Biggest effort yet to battle cancer could change lives -

Cancer Genome Atlas Project

A project is underway in Arizona that will change the way cancer is diagnosed and treated, and even prevented.

It's being called the biggest effort in history to discover the blueprint of cancer that will lead to victory in the battle against the disease.

With the help of their patients, the Arizona Cancer Center and 13 other sites will collect tumor tissue and send it to the Phoenix-based International Genomics Consortium for the Cancer Genome Atlas Project.

The goal is nothing short of winning the battle against cancer by mapping the genes of 10,000 different tumors from the 20 major cancers in order to understand how they work and how to stop them.

That is expected to mean better diagnoses, better treatments, and more lives saved.

"When they give you a drug they [should] have a really good sense, based on your cancer's blueprints, that it will be effective, instead of waiting to see if the tumor shrinks," says Dr. Robert Penny, CEO of the International Genomics Consortium.

"And more importantly," he continues, "Why do some therapies work and some don't? And how do you best target those pathways to help future patients?"

That saves money, but more importantly, it saves precious time and lives.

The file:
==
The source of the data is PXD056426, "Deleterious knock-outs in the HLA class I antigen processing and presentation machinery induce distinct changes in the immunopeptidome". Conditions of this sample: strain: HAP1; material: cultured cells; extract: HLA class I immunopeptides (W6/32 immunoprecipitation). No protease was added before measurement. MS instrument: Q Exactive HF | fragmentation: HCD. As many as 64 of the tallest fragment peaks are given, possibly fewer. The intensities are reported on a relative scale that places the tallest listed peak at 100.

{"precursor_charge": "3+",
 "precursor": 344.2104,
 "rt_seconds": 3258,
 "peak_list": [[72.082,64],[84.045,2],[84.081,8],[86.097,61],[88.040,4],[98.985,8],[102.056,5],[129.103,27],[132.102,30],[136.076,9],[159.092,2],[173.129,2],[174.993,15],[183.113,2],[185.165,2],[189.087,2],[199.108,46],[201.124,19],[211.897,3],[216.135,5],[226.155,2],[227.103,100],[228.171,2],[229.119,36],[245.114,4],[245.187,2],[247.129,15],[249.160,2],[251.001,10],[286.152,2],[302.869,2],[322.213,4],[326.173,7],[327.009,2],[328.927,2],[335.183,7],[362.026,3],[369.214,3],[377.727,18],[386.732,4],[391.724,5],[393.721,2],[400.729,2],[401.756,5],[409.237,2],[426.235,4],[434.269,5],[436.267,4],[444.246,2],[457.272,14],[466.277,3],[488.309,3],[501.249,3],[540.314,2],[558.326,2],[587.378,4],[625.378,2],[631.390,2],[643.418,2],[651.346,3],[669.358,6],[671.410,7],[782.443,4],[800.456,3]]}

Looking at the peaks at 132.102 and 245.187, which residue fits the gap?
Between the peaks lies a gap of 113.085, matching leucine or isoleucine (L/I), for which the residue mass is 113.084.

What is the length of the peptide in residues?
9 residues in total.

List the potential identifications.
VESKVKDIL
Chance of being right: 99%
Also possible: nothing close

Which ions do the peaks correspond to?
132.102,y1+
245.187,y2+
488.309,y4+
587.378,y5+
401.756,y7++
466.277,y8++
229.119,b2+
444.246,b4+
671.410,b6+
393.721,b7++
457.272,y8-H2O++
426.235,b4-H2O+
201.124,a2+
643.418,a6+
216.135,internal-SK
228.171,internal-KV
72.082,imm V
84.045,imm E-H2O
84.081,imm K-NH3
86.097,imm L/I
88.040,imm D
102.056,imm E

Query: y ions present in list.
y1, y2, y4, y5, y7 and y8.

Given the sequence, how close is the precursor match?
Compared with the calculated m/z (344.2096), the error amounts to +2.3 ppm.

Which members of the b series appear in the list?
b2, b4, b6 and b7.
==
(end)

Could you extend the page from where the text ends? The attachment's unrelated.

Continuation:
The International Genomics Consortium will be the hub of the project.

This is personalized medicine, something Arizona Cancer Center Director Dr. David Alberts envisioned decades ago.

"That's the way all medicine is going, I believe in the 21st century, toward individualization of management. One size doesn't always fit all," Dr. Alberts says.

"It could be that an ovarian cancer, because it was on the surface of the ovary, is much more like a breast cancer than an ovarian cancer in its genomic makeup and requires a different approach to treatment," he explains. "If we, in fact, are able to identify differences in a woman's tumor, we're in a better position to know perhaps that the standard treatment is not likely to be beneficial, that a different treatment might be better, by classifying them based on their genomic profile."

The information gathered on the 10,000 tumors will be free and available for scientists and doctors around the world to use in research and treatment.

There is some personalized medicine now, but the field is moving slowly.

Dr. Penny says that with worldwide intellectual power and money aimed at discovering cancer's blueprint, it's expected the process of customizing therapy for each individual patient will be accelerated.

He says the National Institutes of Health has, so far, put $275 million into the first two years of the five-year project.  

Dr. Penny says other countries around the world are interested in funding their own research and participating in the project.

"I think we're going to see real dividends in five years and 10 years and continue. This will be the keystone of the future for oncology," Dr. Penny says.

The researchers say the goal is to cure cancer, but if it can't be cured, to manage it just like we manage high blood pressure or diabetes.

A cancer patient merely would have periodic treatments, as needed, and live a long, normal life.

Copyright 2012 America Now. All rights reserved.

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